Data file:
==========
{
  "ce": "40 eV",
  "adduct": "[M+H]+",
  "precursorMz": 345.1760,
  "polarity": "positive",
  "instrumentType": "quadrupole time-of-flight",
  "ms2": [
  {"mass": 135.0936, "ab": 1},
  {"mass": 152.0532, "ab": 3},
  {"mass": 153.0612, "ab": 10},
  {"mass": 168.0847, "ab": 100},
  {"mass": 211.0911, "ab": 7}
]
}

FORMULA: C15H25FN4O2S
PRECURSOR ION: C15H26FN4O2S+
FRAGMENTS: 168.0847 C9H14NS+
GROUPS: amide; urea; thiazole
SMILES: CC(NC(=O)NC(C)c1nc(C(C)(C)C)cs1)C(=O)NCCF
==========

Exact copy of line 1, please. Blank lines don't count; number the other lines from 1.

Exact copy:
{